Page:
FIG. 1 illustrates part of the internal structure of a compiler in accordance with an embodiment of the present invention.
FIG. 2 illustrates an array descriptor data structure in accordance with the prior art.
FIG. 3 illustrates an array descriptor data structure in accordance with an embodiment of the present invention.
FIG. 4 is a flow chart illustrating the process of using indices and an array descriptor data structure to retrieve an array element in accordance with an embodiment of the present invention.
FIG. 5 is a flow chart illustrating the process of performing a whole array operation using an array descriptor data structure in accordance with an embodiment of the present invention.
FIG. 6 illustrates a computer system upon which a compiler that generates efficient array descriptors operates in accordance with an embodiment of the present invention.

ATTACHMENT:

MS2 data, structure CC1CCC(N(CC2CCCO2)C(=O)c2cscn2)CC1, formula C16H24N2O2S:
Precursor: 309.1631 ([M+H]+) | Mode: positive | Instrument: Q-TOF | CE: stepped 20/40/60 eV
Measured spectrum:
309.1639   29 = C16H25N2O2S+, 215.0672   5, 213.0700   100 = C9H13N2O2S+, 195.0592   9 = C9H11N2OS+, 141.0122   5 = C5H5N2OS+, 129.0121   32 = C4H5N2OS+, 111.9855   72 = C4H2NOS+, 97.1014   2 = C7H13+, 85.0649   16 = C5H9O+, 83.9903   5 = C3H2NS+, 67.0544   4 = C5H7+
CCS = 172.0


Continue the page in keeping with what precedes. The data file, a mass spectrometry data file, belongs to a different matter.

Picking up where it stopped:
The following description is presented to enable any person skilled in the art to make and use the invention, and is provided in the context of a particular application and its requirements. Various modifications to the disclosed embodiments will be readily apparent to those skilled in the art, and the general principles defined herein may be applied to other embodiments and applications without departing from the spirit and scope of the present invention. Thus, the present invention is not intended to be limited to the embodiments shown, but is to be accorded the widest scope consistent with the principles and features disclosed herein.
The data structures and code described in this detailed description are typically stored on a computer readable storage medium, which may be any device or medium that can store code and/or data for use by a computer system. This includes, but is not limited to, magnetic and optical storage devices such as disk drives, magnetic tape, CDs (compact discs) and DVDs (digital video discs), and computer instruction signals embodied in a carrier wave. For example, the carrier wave may carry information across a communications network, such as the Internet.